We live in an era in which most games basically hold your hands during a majority of your playtime, resulting in slightly harder and less obviously beatable titles being called “the Dark Souls” of whichever genre they’re a part of, or “just like Dark Souls” if 3D movement, slashing mechanics and stamina-based combat are involved in their gameplay. Cuphead is (wrongly) regarded as “the Dark Souls of 2D games,” for example. Another great example is Furi, previously released on PS4 and Xbox One, now available on the Switch.
Furi is a third-person boss rush game with gameplay comprised of both hack & slash and shooter games. Your objective is simple: defeat ten bosses and escape from some sort of hellish prison. You’ll constantly be guided by a bizarre guy dressed as a bunny, something that weirdly reminded me of Donnie Darko in some moments. That’s basically what you need to know before playing Furi, as a lot more is unfolded throughout the campaign.
As previously mentioned, the gameplay mainly consists of hack & slash and bullet hell elements. For each boss battle, you’ll be able to attack, shoot, dodge, do small teleports, parry, and perform QTEs. You know, the usual stuff. Each boss battle follows what you’d expect from a harder game like this: you’ll probably die in your first attempt, but as soon as you learn their attack patterns, the battles become much easier and a lot more enjoyable. Furi might be a challenge, but it isn’t a downright impossible game. Attacks are always telegraphed, and will always give you an opportunity to counterattack in any way. In a game completely based around boss fights, I’m delighted to announce that Furi‘s combat completely knocks it out of the park. The only problem in the gameplay lies in the small sections between boss fights, which force you to walk, not being able to run or dash to the next arena.
Besides the good gameplay, Furi features a very good artistic style, both in its graphical and sound departments. Furi‘s visual style is distinctive, with a very bright color scheme, full of neon-esque tones of red and blue, and great character design provided by Takashi Okazaki, creator of the Afro Samurai series. Visually speaking, the game is pretty good, but as already expected from a third party Switch game, especially a game release within the console’s first year, it has a somewhat clunky framerate at times, with occasional slowdowns.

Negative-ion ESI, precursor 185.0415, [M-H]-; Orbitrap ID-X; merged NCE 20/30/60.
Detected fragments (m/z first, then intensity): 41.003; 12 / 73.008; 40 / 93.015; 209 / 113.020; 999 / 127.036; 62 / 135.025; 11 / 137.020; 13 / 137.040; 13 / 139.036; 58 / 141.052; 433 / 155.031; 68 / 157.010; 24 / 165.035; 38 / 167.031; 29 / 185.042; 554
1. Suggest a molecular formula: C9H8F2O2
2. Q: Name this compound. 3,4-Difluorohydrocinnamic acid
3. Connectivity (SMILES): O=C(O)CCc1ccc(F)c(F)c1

If you think the visuals are already good enough, then you need to listen to Furi‘s soundtrack, as it’s one of the best I’ve heard in years. The game’s original soundtrack is provided by some renowned electronic producers such as The Toxic Avenger and Carpenter Brut, which fits perfectly with both the slower-paced cutscenes and fast-paced action sequences. And speaking of cutscenes, the game features pretty decent voice acting as well.
The main issue with Furi lies in its short duration. While it’s a somewhat challenging title, and some fights can take a handful of attempts, there isn’t much else to the game other than the fights themselves. Sure, you can unlock a speedrun mode and attempt your best against all the bosses all over again, as well as varied difficulty settings, but that’s all that’s available for you: ten (very entertaining) fights, end of story. Furi can be a bit replayable, but its severely short duration hinders what could have been a phenomenal action title, something even better than it already is. There aren’t that many slightly harder games out there for the Switch, so if you’re looking for a bit of a challenge, Furi is for you. Just make sure to remember that this challenge won’t last for long.
Also available on: PS4, Xbox One, PC.
Copy of Furi provided by the publisher.